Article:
Loyalty to family can cause the most moral of persons to hesitate where they might not otherwise.  Gang peer pressure can do the same, as can a simple friendship.

Guilt can also play a large part.  Your friend pleads with you not to say anything because it will “get them in trouble”.  Truly a request to cover-up by omission, which, should be an insult to your integrity, but because of the social relationship not only are you not insulted you are persuaded to “go along”.  You don’t want to be a snitch.

This narrative and others like it are not likely to change the behavior of a large number of individuals, but it might influence a few.  Our lives and thought processes are too cluttered to always do the right thing.  Still, most people have a good moral compass and know, in their heart, when a wrong has been committed.

So, use that knowledge, do the right thing, and leave the “snitch mentality” on the elementary school playground - where it belongs.

Friday, January 10, 2014

A Helping Hand

I am in favor of unemployment benefits.  I am not in favor of unemployment for too long and there is the problem.  How long is too long?

I am comfortable with the standard 26 weeks as a buffer to allow individuals to regain their footing after losing their job.  Beyond 26 weeks I begin to feel uneasy and have a sense that the system maybe being abused.

Still in a poor economy there are many valid instances where an individual cannot find a job and truly needs help beyond 26 weeks and I would like for them to have it.  Here is my suggestion for extending a helping hand without increasing the sense of entitlement.

1.       If you lose your job through no fault of your own (the current qualifications are good enough for me) you can draw unemployment up to 26 weeks.

2.       At 26 weeks an individual may elect to continue to draw unemployment with the following conditions
a.       Eligibility to continue to receive unemployment benefits would be subject to means testing.
b.      A percentage of the amount paid as unemployment would be a loan from the taxpayer at current bank rates that must be repaid when the individual reestablishes an income.
c.       The amount of an unemployment payment that becomes a loan would be progressive starting at 1% on week 27 and increasing by 1% each week thereafter.  Ex. On week 27 the payment is $100 then $1 would be a loan.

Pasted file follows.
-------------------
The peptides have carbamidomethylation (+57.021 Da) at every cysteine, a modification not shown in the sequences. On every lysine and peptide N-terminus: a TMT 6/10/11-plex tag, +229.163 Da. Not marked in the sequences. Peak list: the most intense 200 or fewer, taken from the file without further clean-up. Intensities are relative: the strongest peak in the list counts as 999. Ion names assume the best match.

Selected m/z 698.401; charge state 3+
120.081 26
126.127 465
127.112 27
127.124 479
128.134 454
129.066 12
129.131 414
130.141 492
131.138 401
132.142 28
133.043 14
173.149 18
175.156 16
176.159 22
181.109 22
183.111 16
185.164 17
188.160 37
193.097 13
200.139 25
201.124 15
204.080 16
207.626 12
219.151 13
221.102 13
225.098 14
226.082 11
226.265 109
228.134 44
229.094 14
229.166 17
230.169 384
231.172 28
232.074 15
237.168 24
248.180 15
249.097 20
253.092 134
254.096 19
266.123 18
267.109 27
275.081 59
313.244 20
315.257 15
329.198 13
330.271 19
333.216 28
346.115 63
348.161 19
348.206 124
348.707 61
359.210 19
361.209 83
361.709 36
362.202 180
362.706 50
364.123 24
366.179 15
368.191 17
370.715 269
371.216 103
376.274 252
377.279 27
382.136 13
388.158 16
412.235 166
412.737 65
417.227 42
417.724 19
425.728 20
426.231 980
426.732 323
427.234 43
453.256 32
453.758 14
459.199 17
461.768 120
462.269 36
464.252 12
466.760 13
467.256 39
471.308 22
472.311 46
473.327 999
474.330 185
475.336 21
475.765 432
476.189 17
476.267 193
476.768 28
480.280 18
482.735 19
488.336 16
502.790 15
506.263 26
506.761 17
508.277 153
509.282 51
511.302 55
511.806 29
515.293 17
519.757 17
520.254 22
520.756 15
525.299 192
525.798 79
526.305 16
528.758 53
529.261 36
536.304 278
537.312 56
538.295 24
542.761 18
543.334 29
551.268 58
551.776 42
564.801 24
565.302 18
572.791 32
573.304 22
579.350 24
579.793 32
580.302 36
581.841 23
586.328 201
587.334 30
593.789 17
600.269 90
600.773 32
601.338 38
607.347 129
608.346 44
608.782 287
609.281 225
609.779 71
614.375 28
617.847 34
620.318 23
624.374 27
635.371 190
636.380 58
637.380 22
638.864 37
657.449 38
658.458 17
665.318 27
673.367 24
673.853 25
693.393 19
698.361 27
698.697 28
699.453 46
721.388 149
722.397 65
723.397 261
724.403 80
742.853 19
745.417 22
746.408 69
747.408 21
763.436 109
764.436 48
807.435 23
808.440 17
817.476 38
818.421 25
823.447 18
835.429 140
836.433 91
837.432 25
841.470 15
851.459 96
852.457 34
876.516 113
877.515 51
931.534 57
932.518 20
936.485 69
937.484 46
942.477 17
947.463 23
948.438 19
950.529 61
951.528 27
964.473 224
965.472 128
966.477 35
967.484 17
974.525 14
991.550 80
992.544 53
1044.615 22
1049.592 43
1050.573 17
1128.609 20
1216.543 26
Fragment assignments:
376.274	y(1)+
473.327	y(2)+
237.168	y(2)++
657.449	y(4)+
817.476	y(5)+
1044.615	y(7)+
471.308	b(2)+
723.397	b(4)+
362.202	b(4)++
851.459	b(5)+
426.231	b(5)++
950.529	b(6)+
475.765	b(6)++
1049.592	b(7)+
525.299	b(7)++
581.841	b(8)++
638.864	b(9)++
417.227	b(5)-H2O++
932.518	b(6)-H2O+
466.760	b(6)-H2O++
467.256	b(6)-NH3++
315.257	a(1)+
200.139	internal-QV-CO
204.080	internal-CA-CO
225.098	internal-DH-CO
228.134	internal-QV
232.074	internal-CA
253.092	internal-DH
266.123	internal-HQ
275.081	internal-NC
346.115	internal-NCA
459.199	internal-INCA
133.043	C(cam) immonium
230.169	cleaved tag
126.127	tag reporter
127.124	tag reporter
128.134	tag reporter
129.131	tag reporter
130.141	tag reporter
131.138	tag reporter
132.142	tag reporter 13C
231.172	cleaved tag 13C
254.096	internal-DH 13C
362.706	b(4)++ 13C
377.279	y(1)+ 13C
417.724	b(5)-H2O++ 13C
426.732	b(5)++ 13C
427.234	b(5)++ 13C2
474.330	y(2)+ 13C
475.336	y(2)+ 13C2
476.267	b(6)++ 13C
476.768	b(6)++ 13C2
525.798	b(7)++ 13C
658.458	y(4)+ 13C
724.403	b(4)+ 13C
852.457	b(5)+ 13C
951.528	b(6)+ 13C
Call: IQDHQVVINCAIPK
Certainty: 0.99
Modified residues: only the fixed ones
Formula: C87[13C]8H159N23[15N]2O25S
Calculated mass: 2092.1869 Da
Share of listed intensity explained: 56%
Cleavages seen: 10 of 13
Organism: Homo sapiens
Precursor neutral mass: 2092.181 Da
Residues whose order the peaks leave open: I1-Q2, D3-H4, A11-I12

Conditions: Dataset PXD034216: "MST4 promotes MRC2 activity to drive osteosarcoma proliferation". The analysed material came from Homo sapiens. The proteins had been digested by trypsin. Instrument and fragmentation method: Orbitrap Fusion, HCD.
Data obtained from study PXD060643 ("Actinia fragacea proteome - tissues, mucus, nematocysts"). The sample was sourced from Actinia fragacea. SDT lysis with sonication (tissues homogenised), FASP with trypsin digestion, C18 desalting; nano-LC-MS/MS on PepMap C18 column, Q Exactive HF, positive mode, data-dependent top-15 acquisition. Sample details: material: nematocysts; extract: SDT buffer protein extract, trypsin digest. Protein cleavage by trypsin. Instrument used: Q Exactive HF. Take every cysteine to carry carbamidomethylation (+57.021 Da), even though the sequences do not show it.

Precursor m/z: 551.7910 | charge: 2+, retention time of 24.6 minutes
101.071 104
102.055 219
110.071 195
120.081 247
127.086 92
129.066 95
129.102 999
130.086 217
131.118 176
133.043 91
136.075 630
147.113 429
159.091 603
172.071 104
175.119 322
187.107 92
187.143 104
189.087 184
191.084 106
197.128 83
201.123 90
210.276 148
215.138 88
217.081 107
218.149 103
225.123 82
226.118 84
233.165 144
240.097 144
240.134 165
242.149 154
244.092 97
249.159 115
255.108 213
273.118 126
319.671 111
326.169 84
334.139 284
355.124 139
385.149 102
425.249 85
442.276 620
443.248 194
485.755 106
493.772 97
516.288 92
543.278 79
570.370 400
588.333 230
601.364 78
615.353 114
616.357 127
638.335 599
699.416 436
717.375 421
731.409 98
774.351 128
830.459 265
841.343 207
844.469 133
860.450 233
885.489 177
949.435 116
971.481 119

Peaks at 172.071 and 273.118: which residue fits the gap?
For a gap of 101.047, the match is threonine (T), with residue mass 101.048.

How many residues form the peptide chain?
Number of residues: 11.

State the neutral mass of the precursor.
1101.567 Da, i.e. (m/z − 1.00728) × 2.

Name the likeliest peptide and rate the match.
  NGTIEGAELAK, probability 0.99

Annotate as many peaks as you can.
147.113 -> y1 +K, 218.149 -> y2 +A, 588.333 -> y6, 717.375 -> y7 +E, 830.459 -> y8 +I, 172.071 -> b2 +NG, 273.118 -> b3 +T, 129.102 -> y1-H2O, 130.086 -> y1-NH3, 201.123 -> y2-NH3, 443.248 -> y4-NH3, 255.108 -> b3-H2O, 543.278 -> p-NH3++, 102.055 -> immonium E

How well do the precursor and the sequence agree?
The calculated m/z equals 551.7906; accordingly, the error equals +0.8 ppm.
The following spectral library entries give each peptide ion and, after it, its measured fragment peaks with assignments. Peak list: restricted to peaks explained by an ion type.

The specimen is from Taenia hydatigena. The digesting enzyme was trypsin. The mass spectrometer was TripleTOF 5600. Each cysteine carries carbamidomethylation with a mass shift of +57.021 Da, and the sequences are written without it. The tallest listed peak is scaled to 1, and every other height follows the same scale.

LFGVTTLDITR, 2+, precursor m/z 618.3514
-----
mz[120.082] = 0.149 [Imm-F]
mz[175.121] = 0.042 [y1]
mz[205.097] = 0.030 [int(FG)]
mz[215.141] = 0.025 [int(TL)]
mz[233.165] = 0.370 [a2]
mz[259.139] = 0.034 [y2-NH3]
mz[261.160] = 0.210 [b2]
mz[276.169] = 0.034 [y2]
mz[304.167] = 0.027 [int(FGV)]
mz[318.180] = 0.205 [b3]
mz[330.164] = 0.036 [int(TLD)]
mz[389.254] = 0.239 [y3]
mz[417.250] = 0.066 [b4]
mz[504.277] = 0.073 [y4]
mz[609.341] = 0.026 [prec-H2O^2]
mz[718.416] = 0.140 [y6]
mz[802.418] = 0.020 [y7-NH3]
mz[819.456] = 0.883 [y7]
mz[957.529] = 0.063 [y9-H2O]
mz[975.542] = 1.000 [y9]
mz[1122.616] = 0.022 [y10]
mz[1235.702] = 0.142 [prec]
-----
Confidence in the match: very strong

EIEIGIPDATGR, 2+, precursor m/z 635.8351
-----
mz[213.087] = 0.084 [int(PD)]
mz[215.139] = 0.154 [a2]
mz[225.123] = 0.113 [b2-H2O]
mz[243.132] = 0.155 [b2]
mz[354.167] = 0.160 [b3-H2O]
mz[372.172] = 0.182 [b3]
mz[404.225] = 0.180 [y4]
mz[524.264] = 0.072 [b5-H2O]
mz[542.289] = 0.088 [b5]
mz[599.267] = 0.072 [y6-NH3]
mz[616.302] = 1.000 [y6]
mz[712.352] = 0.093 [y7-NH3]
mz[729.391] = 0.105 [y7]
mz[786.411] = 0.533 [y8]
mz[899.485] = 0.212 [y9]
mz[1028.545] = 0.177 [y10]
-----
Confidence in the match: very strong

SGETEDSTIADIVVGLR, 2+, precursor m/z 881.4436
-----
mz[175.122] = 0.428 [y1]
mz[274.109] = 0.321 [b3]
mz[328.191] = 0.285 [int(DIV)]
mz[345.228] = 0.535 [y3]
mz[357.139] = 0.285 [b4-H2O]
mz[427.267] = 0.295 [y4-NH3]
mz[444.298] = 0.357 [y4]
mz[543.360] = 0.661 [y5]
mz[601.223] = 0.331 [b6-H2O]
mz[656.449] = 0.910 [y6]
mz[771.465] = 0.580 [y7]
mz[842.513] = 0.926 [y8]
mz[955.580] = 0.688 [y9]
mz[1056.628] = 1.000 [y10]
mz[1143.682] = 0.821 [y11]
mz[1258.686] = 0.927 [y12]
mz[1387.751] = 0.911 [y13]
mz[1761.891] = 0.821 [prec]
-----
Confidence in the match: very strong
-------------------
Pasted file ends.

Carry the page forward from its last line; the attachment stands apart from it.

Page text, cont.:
d.      Personal assets in the amount of the loans to an individual would become collateral with repayment requirements binding against the individual and their estate.

3.       When the loan amount of an unemployment payment reaches 50% of the payment (week 76) the individual is no longer eligible for unemployment benefits.

Thursday, January 9, 2014

George Will's move to Fox

I really was sad at this move.  It is just one more step in the movement toward opposing media camps that reflect the parties and cannot be relied on for a public debate about the issues.

Wednesday, January 8, 2014

Is this lawless?

I have heard Krauthammer complain when Obama's agents change the ACA to suit their wishes.  Is that what they are doing, just changing it as they like?  But sometimes legislation inlcludes options for revision by regulators and other administration officials.  Is that true here?  If  that were the case then it would seem like administration supporters would say that and make K back off.

I give this credibility only because we do know that Obama asked Congress to pass the dream act and they refused.  He then implemented it anyway!!

Tuesday, January 7, 2014

Culture and Success

Here is an article from the New York Post http://nypost.com/2014/01/04/tiger-mom-some-groups-are-just-better-than-others/ excoriating a new book by Amy Chua and her husband Jed Rubenfeld http://www.upi.com/blog/2014/01/06/Tiger-Mom-Amy-Chua-returns-New-book-claims-certain-cultural-groups-do-better/4711389058019/   in which they claim that individuals from certain identifiable groups in the US have a better financial success rate due in large part to the influence of their group’s inherent culture.

The book has not yet been released and the Post may in fact be correct.  Still, a connection between culture and success seems (to me) to be self evident.  Unfortunately the concept of culture is so closely tied to race that I fear the wrath of the PC police for giving the concept any merit.  How sad.